For instance, if you think about Google, the principal partners are the small publishers part of the AdSense program, together to the businesses that are part of the AdWords network and the users that on a daily basis keep going back to the Google search box by giving it critical data to sustain its business model.
If you think about Uber instead, you'll notice how the key partners are its drivers for which Uber means an additional if not a full-time income as self-employed. Its engineers that keep the platform smooth and running and people that sustain the cause of Uber.
If you think instead at Airbnb, you'll notice that those key partners aren't only hosts and travelers that transact each day on the platform. Also, freelance photographers that travel the world to take professional pictures that enrich the user experience of Airbnb are also key players.
When it comes to partners "who" and "why" are critical questions. In short, who's the niche of people that can sustain your business? And why, so what compelling reason are you giving them? What value do they get from this partnership? It doesn't have to be just in terms of finances.
Of course, initially, a better deal would do. But it could also be about social values or personal values. For instance, initially for its drivers, Uber didn't mean right away full-time income. But it also meant more freedom for its drivers to work when they wanted. So initially freedom might have been a critical aspect.
What key activities does your value proposition require?
What activities are important the most in distribution channels, customer, revenue stream…?
As innovationtactics.com ex critical actions for Uber were:
- Remove friction from all interactions
- Scale driver and customer side to reduce idle times for drivers and waiting times for customers
- Reduce negative externalizes, e.g., bad behaviors on both sides
- Grow the platform by getting more participants joining
- Keep participants engaged and stimulate ongoing participation
- Continue improvi alue proposition, e.g., cheaper rides for regular commuters through UberPOOL
- Look out for complementary value propositions (e.g., car financing, new customer segments, etc.)
- Deliver on the customer proposition
- Reduce churn (esp drivers)
- Expand to more cities (US and global)
- Analyse the data to fine-tune everything
- Enhance technological lead and intellectual property to steepen barriers of entry
In short, those are the activities needed to make your value proposition compelling for your key partners. Thus, they can vary from removing friction (think of a marketplace that is hard to use), add features or make transactions smooth.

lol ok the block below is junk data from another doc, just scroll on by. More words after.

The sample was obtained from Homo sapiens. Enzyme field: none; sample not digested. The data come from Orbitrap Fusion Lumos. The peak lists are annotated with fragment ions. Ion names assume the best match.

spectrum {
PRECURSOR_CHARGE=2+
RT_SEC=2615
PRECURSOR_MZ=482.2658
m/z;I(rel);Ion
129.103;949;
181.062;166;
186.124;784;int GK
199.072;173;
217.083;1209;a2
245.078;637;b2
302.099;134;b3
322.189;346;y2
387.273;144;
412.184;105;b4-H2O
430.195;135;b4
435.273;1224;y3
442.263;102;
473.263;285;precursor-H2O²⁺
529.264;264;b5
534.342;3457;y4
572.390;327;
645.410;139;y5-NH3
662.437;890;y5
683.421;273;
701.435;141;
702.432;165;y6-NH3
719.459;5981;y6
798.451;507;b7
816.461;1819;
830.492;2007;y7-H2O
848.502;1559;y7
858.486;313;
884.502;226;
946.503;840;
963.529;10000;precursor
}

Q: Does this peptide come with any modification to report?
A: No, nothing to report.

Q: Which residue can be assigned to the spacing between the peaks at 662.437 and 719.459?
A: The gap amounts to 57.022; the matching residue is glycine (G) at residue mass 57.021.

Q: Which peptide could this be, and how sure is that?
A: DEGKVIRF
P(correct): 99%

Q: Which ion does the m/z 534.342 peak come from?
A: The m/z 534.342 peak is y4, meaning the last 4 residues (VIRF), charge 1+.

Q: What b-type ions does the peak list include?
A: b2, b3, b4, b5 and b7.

In short, the more your organization acts as an enabler ofamong several players the more its value proposition consolidates.Thus, anything that solves a customer problem, or satisfies an unfulfilled need would do.
Based on my personal experience from the case studies I've looked at the more the value proposition can adapt to several players needs the more it makes a become the driver for an organization growth. Take Quora: model
The Q&A social network can bring together several partners (users, writers, top writers, publishers/online, and investors) with different value propositions; all met on the same platform.
What core value do you deliver to the customer?
Which customer needs are you satisfying?
Although the value proposition is not listed as the first element. In reality, this is the first thing you should assess. I'd say this is the foundation of your business model. That is what keeps the blocks together.
Without knowing the core values for your customers or partners and what needs you're satisfying, or what problems you're solving for them you might have a product but not a.
This is connected with the previous building blocks and with the next ones. This is the glue that keeps it all together. As explained in the last point a value proposition doesn't have to be for only one player, partner or type of customer.
Take the case of a multi-sided platform like LinkedIn. The value proposition can embrace both sides of the marketplace:
The value proposition isn't marked in the stone, but it can change over time. As new partners join; and as you tinker with your business model and as new unforeseen needs come about your value proposition might also change.
What relationship that the target customer expects you to establish?